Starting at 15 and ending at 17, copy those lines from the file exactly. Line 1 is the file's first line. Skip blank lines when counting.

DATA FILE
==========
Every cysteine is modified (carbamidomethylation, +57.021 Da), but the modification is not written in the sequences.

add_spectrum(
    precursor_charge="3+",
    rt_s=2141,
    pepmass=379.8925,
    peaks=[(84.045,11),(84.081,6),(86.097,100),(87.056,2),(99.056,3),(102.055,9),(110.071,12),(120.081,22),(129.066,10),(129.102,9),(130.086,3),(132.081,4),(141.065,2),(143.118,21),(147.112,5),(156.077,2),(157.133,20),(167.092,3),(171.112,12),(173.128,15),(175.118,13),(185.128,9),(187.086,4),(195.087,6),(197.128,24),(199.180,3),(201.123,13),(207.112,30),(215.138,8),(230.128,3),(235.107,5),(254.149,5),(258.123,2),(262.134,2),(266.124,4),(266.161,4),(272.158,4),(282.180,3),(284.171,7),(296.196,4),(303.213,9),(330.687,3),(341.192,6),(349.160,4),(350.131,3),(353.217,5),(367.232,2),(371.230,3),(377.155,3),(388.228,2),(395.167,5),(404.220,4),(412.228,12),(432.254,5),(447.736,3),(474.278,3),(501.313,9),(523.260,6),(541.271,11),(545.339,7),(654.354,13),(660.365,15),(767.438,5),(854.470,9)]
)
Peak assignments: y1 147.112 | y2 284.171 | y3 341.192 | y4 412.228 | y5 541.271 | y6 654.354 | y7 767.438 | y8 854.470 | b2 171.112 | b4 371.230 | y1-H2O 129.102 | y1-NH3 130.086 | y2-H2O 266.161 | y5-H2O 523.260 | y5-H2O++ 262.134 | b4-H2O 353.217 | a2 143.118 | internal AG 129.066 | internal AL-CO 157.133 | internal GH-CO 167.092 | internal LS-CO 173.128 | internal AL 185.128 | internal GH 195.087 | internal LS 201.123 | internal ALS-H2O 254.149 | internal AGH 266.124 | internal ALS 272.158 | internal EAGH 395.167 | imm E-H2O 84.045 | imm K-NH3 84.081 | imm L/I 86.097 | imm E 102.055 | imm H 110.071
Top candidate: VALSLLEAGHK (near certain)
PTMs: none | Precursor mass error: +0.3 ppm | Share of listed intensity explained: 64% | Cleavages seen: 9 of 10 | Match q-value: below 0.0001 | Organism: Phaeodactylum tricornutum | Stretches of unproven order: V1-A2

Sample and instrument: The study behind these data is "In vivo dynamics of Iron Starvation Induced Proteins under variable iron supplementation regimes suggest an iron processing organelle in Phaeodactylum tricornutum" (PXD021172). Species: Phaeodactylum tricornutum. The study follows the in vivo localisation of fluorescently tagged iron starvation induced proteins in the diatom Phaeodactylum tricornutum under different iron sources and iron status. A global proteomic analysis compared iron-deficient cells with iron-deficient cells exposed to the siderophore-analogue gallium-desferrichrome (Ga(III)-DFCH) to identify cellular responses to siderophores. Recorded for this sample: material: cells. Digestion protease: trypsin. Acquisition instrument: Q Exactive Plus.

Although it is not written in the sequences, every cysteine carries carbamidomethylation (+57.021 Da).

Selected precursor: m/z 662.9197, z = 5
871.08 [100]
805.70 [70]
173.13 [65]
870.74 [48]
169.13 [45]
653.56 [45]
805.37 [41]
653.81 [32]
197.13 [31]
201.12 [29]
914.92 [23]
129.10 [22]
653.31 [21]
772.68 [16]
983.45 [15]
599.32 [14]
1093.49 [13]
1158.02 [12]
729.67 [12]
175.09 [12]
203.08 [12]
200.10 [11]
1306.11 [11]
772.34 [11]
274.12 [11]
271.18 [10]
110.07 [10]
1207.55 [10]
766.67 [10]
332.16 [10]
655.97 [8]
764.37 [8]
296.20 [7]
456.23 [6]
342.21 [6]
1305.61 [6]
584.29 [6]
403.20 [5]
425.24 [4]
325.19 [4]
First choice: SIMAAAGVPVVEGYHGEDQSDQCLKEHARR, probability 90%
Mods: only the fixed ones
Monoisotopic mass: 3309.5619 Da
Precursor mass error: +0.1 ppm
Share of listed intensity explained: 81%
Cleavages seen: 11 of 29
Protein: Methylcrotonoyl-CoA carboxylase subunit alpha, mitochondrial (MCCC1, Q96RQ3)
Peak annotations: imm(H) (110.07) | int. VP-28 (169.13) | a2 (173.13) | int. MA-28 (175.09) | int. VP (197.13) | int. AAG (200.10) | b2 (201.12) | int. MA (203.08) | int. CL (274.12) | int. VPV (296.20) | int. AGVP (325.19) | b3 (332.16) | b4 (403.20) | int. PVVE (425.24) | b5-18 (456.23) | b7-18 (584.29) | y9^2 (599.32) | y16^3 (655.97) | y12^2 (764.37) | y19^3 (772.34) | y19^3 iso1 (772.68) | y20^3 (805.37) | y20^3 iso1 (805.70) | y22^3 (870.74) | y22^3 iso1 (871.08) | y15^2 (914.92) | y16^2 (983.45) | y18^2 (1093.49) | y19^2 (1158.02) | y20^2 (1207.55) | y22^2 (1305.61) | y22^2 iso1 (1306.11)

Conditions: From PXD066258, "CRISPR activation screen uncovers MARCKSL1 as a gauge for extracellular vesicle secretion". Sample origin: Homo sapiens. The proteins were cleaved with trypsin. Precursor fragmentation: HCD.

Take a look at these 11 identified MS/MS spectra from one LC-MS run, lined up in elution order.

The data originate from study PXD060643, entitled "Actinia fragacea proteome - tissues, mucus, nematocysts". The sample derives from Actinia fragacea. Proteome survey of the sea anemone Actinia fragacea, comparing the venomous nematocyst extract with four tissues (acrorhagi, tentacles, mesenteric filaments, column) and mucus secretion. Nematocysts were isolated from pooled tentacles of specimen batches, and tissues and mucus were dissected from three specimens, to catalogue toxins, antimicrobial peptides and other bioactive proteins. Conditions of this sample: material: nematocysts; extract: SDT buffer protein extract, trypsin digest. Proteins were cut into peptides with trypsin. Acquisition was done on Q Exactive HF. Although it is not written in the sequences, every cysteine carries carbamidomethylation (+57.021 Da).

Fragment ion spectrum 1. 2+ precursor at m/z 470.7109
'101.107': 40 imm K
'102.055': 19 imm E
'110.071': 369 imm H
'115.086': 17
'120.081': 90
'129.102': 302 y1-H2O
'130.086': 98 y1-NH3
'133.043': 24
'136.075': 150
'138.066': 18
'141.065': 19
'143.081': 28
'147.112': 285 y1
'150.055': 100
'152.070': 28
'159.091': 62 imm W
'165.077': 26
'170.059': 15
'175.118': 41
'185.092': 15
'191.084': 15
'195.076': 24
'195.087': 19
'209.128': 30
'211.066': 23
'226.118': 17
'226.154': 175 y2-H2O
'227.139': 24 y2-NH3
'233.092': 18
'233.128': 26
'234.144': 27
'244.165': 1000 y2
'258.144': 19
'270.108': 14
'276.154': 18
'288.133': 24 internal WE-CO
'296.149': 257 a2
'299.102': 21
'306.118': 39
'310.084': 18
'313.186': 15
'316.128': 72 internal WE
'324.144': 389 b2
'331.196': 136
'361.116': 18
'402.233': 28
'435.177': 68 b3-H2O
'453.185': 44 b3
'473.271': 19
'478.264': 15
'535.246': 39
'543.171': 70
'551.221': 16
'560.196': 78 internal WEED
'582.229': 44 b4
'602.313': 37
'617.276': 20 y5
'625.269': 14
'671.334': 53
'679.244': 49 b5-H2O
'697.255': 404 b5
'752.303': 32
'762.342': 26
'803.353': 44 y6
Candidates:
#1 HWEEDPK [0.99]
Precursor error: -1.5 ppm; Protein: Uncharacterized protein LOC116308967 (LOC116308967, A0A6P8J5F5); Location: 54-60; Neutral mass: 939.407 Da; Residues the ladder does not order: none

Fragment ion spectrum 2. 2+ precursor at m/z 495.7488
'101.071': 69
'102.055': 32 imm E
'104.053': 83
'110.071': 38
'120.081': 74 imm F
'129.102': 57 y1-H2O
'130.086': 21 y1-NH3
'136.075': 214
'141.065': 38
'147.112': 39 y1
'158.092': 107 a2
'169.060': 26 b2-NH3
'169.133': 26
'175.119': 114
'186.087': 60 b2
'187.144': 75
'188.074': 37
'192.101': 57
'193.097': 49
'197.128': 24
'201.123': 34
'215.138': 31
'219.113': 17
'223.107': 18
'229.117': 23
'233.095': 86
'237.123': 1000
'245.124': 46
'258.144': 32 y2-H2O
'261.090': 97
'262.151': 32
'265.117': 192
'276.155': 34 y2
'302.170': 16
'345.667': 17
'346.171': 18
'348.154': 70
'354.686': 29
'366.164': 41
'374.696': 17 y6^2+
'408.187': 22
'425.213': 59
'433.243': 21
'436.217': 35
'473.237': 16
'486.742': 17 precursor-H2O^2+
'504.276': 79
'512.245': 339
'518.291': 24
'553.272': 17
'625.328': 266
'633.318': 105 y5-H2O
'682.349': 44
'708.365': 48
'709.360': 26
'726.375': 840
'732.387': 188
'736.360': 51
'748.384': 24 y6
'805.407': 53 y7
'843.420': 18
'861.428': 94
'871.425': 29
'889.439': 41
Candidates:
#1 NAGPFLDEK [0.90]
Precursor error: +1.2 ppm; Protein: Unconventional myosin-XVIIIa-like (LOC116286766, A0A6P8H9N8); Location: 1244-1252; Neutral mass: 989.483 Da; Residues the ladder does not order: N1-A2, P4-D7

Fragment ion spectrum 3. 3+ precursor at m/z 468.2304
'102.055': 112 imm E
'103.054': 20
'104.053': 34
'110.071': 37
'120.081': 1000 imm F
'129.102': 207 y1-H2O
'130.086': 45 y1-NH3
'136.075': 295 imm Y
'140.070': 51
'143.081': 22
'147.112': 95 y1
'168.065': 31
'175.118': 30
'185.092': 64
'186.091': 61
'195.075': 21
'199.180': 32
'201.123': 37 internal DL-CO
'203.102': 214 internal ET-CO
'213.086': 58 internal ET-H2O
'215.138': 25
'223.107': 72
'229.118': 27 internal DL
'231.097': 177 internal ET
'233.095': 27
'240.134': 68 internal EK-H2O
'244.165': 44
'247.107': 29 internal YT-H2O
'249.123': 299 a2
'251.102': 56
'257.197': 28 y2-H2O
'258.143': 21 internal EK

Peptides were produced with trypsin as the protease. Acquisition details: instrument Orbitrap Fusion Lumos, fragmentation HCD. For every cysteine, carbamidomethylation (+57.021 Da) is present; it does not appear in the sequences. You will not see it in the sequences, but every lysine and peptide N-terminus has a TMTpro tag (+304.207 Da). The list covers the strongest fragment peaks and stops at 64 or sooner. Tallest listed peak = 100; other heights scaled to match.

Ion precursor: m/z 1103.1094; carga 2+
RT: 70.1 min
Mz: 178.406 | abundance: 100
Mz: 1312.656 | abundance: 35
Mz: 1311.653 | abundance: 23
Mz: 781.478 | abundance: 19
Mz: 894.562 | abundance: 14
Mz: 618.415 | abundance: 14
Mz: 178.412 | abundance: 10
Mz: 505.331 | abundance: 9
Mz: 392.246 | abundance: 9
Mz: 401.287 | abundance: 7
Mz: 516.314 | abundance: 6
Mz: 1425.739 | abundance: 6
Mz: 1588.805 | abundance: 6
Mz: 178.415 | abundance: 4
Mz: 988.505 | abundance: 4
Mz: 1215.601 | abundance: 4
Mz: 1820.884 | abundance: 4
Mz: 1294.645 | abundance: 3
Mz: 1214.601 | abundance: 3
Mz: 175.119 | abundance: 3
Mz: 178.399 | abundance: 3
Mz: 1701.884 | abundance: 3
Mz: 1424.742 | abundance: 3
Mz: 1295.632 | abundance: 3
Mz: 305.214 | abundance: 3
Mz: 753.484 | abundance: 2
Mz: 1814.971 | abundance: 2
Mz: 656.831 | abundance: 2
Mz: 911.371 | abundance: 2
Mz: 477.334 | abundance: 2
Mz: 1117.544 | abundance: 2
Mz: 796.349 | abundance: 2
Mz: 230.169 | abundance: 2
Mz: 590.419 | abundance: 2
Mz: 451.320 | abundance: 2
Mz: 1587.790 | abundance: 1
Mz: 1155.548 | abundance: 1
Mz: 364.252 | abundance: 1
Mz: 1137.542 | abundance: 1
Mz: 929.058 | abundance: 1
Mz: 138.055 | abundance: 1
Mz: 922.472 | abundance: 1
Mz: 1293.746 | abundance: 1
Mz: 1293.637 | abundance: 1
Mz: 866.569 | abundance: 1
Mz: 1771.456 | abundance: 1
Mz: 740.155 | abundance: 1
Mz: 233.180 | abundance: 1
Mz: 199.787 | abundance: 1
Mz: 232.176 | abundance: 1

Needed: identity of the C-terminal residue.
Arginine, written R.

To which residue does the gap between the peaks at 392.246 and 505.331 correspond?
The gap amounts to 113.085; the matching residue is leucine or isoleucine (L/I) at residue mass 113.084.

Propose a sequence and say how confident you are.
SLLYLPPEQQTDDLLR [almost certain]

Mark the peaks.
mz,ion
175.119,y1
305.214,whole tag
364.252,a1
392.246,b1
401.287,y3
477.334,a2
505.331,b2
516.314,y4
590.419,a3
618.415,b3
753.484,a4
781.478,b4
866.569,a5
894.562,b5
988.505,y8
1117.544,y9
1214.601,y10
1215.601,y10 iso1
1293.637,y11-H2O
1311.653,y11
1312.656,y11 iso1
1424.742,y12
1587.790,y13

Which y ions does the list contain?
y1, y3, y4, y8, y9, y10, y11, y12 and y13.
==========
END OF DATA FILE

805.70 [70]
173.13 [65]
870.74 [48]